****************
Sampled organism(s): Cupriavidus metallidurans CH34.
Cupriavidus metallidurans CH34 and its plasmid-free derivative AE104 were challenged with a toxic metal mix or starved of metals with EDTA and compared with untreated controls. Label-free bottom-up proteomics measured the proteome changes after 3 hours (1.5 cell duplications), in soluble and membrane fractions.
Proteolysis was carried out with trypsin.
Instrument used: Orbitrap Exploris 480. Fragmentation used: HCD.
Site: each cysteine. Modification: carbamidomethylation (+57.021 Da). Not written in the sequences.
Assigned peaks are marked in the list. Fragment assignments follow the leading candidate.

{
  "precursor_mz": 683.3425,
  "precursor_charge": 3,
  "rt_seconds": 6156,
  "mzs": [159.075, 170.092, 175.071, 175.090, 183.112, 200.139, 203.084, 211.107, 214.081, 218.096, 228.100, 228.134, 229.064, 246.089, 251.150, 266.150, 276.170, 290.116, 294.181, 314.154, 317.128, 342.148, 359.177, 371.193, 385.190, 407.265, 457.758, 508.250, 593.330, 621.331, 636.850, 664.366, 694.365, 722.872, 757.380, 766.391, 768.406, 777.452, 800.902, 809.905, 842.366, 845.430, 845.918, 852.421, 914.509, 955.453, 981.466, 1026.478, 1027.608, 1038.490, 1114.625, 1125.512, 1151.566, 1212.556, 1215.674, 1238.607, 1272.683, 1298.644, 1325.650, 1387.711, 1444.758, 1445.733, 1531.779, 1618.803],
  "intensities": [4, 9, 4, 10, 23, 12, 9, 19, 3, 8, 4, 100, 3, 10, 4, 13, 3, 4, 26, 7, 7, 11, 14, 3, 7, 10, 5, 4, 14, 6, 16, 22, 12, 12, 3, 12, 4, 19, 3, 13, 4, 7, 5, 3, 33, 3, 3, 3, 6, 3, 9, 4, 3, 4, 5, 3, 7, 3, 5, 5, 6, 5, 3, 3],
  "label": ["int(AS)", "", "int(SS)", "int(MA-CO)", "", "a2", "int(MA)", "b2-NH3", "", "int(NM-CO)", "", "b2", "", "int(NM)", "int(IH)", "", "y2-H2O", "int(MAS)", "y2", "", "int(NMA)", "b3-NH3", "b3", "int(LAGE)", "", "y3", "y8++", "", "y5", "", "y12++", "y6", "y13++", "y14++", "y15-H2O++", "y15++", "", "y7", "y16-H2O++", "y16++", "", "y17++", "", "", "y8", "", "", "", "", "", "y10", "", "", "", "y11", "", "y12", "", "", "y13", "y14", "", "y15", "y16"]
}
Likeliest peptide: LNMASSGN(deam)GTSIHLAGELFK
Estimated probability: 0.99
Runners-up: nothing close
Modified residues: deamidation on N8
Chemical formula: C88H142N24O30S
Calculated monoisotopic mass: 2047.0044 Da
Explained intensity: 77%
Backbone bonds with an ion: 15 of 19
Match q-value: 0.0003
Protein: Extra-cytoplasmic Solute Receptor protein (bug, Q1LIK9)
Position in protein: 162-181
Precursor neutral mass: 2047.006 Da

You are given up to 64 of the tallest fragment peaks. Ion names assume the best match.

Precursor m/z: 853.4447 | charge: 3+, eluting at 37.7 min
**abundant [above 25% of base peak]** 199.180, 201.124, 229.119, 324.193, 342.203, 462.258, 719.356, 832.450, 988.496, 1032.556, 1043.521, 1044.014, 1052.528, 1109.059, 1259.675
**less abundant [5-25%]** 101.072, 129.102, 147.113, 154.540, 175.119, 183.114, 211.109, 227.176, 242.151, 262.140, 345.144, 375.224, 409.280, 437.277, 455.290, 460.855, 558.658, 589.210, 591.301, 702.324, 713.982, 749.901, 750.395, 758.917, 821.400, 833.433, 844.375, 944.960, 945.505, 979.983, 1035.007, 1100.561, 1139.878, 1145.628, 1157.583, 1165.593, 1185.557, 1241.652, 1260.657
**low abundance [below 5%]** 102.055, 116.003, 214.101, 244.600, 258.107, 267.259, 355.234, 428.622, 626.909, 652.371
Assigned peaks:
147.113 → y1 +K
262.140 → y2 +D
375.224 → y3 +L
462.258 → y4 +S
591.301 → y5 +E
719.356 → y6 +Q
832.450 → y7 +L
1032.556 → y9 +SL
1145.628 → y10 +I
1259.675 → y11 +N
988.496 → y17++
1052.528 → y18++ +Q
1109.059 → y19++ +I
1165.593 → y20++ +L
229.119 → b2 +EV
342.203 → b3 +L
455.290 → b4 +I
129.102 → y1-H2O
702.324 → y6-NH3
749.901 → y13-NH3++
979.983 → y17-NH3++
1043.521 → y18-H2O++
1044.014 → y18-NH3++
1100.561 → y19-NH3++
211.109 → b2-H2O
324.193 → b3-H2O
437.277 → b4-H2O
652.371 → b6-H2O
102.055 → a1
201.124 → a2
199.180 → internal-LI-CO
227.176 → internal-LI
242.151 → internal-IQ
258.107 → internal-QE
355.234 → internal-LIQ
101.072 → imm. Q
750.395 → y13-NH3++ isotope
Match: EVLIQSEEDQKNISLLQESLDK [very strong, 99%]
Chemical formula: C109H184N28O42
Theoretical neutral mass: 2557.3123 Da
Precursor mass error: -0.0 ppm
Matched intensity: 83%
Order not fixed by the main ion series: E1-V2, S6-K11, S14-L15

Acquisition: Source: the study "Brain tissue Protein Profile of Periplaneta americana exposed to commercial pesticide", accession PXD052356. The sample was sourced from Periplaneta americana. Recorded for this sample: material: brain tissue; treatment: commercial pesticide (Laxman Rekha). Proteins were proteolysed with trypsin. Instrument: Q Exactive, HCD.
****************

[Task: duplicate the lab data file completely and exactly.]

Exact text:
Sampled organism(s): Cupriavidus metallidurans CH34.
Cupriavidus metallidurans CH34 and its plasmid-free derivative AE104 were challenged with a toxic metal mix or starved of metals with EDTA and compared with untreated controls. Label-free bottom-up proteomics measured the proteome changes after 3 hours (1.5 cell duplications), in soluble and membrane fractions.
Proteolysis was carried out with trypsin.
Instrument used: Orbitrap Exploris 480. Fragmentation used: HCD.
Site: each cysteine. Modification: carbamidomethylation (+57.021 Da). Not written in the sequences.
Assigned peaks are marked in the list. Fragment assignments follow the leading candidate.

{
  "precursor_mz": 683.3425,
  "precursor_charge": 3,
  "rt_seconds": 6156,
  "mzs": [159.075, 170.092, 175.071, 175.090, 183.112, 200.139, 203.084, 211.107, 214.081, 218.096, 228.100, 228.134, 229.064, 246.089, 251.150, 266.150, 276.170, 290.116, 294.181, 314.154, 317.128, 342.148, 359.177, 371.193, 385.190, 407.265, 457.758, 508.250, 593.330, 621.331, 636.850, 664.366, 694.365, 722.872, 757.380, 766.391, 768.406, 777.452, 800.902, 809.905, 842.366, 845.430, 845.918, 852.421, 914.509, 955.453, 981.466, 1026.478, 1027.608, 1038.490, 1114.625, 1125.512, 1151.566, 1212.556, 1215.674, 1238.607, 1272.683, 1298.644, 1325.650, 1387.711, 1444.758, 1445.733, 1531.779, 1618.803],
  "intensities": [4, 9, 4, 10, 23, 12, 9, 19, 3, 8, 4, 100, 3, 10, 4, 13, 3, 4, 26, 7, 7, 11, 14, 3, 7, 10, 5, 4, 14, 6, 16, 22, 12, 12, 3, 12, 4, 19, 3, 13, 4, 7, 5, 3, 33, 3, 3, 3, 6, 3, 9, 4, 3, 4, 5, 3, 7, 3, 5, 5, 6, 5, 3, 3],
  "label": ["int(AS)", "", "int(SS)", "int(MA-CO)", "", "a2", "int(MA)", "b2-NH3", "", "int(NM-CO)", "", "b2", "", "int(NM)", "int(IH)", "", "y2-H2O", "int(MAS)", "y2", "", "int(NMA)", "b3-NH3", "b3", "int(LAGE)", "", "y3", "y8++", "", "y5", "", "y12++", "y6", "y13++", "y14++", "y15-H2O++", "y15++", "", "y7", "y16-H2O++", "y16++", "", "y17++", "", "", "y8", "", "", "", "", "", "y10", "", "", "", "y11", "", "y12", "", "", "y13", "y14", "", "y15", "y16"]
}
Likeliest peptide: LNMASSGN(deam)GTSIHLAGELFK
Estimated probability: 0.99
Runners-up: nothing close
Modified residues: deamidation on N8
Chemical formula: C88H142N24O30S
Calculated monoisotopic mass: 2047.0044 Da
Explained intensity: 77%
Backbone bonds with an ion: 15 of 19
Match q-value: 0.0003
Protein: Extra-cytoplasmic Solute Receptor protein (bug, Q1LIK9)
Position in protein: 162-181
Precursor neutral mass: 2047.006 Da

You are given up to 64 of the tallest fragment peaks. Ion names assume the best match.

Precursor m/z: 853.4447 | charge: 3+, eluting at 37.7 min
**abundant [above 25% of base peak]** 199.180, 201.124, 229.119, 324.193, 342.203, 462.258, 719.356, 832.450, 988.496, 1032.556, 1043.521, 1044.014, 1052.528, 1109.059, 1259.675
**less abundant [5-25%]** 101.072, 129.102, 147.113, 154.540, 175.119, 183.114, 211.109, 227.176, 242.151, 262.140, 345.144, 375.224, 409.280, 437.277, 455.290, 460.855, 558.658, 589.210, 591.301, 702.324, 713.982, 749.901, 750.395, 758.917, 821.400, 833.433, 844.375, 944.960, 945.505, 979.983, 1035.007, 1100.561, 1139.878, 1145.628, 1157.583, 1165.593, 1185.557, 1241.652, 1260.657
**low abundance [below 5%]** 102.055, 116.003, 214.101, 244.600, 258.107, 267.259, 355.234, 428.622, 626.909, 652.371
Assigned peaks:
147.113 → y1 +K
262.140 → y2 +D
375.224 → y3 +L
462.258 → y4 +S
591.301 → y5 +E
719.356 → y6 +Q
832.450 → y7 +L
1032.556 → y9 +SL
1145.628 → y10 +I
1259.675 → y11 +N
988.496 → y17++
1052.528 → y18++ +Q
1109.059 → y19++ +I
1165.593 → y20++ +L
229.119 → b2 +EV
342.203 → b3 +L
455.290 → b4 +I
129.102 → y1-H2O
702.324 → y6-NH3
749.901 → y13-NH3++
979.983 → y17-NH3++
1043.521 → y18-H2O++
1044.014 → y18-NH3++
1100.561 → y19-NH3++
211.109 → b2-H2O
324.193 → b3-H2O
437.277 → b4-H2O
652.371 → b6-H2O
102.055 → a1
201.124 → a2
199.180 → internal-LI-CO
227.176 → internal-LI
242.151 → internal-IQ
258.107 → internal-QE
355.234 → internal-LIQ
101.072 → imm. Q
750.395 → y13-NH3++ isotope
Match: EVLIQSEEDQKNISLLQESLDK [very strong, 99%]
Chemical formula: C109H184N28O42
Theoretical neutral mass: 2557.3123 Da
Precursor mass error: -0.0 ppm
Matched intensity: 83%
Order not fixed by the main ion series: E1-V2, S6-K11, S14-L15

Acquisition: Source: the study "Brain tissue Protein Profile of Periplaneta americana exposed to commercial pesticide", accession PXD052356. The sample was sourced from Periplaneta americana. Recorded for this sample: material: brain tissue; treatment: commercial pesticide (Laxman Rekha). Proteins were proteolysed with trypsin. Instrument: Q Exactive, HCD.